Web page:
I’ll dig into that in the next few articles in this series.

KSCOPE Answer 2 of 2 – Part 1

Another question I was asked at KSCOPE 2019 was if Polymorphic Table Functions (PTF) could mimic an SQL CONNECT BY query. The question borders between a real world usage and a home work assignment but I’ll give the benefit of the doubt and turn it into the next series of posts on performance.

Here is the SQL CONNECT BY query.

SELECT partno p,
       sdate,
       edate,
       level  l,
       SYS_CONNECT_BY_PATH(sdate, '/') path
  FROM prices
 START WITH TRUNC(sdate) = TRUNC(sysdate)
 CONNECT BY PRIOR edate  = sdate AND
   PRIOR partno = partno;

P SDATE     EDATE     L PATH
- --------- --------- - ------------------------------
1 02-AUG-19 12-AUG-19 1 /02-AUG-19
1 12-AUG-19 22-AUG-19 2 /02-AUG-19/12-AUG-19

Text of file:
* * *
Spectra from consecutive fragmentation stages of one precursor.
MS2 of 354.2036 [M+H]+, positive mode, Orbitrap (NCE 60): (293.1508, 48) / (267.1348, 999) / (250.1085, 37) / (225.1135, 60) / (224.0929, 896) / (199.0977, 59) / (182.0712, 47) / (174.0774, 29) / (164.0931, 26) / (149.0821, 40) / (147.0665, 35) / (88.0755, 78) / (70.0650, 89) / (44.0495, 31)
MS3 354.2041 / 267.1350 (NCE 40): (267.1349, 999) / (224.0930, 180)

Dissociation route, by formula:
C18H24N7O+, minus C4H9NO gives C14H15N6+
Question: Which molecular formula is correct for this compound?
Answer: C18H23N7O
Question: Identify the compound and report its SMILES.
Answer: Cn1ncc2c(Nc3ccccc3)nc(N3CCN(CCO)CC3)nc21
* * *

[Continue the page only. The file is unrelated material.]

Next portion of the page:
1 22-AUG-19 01-SEP-19 3 /02-AUG-19/12-AUG-19/22-AUG-19
2 02-AUG-19 12-AUG-19 1 /02-AUG-19
2 12-AUG-19 22-AUG-19 2 /02-AUG-19/12-AUG-19

It works through a table of part prices to assemble a price history per part.

And here is the beginnings of a PTF to mimic it.

CREATE OR REPLACE PACKAGE ptf_pkg AS
  FUNCTION describe (p_tbl IN OUT DBMS_TF.TABLE_T )
           RETURN DBMS_TF.DESCRIBE_T;
END;

CREATE OR REPLACE PACKAGE BODY ptf_pkg AS
  FUNCTION describe (p_tbl IN OUT DBMS_TF.TABLE_T )
           RETURN DBMS_TF.DESCRIBE_T IS 
  BEGIN
    RETURN NULL;
  END;
END;

CREATE OR REPLACE FUNCTION ptf_func(p_tbl IN TABLE )
  RETURN TABLE PIPELINED
  TABLE POLYMORPHIC USING ptf_pkg;

I have specified TABLE POLYMORPHIC so that I can group the queried data.

And here is the PTF query partitioning and ordering the results automatically.

SELECT *
  FROM ptf_func(prices PARTITION BY partno
ORDER BY sdate );

PARTNO SDATE     EDATE     PRICE
------ --------- --------- -----
     1 02-AUG-19 12-AUG-19   100
     1 12-AUG-19 22-AUG-19   200
     1 22-AUG-19 01-SEP-19   500
     2 02-AUG-19 12-AUG-19    33
     2 12-AUG-19 22-AUG-19    31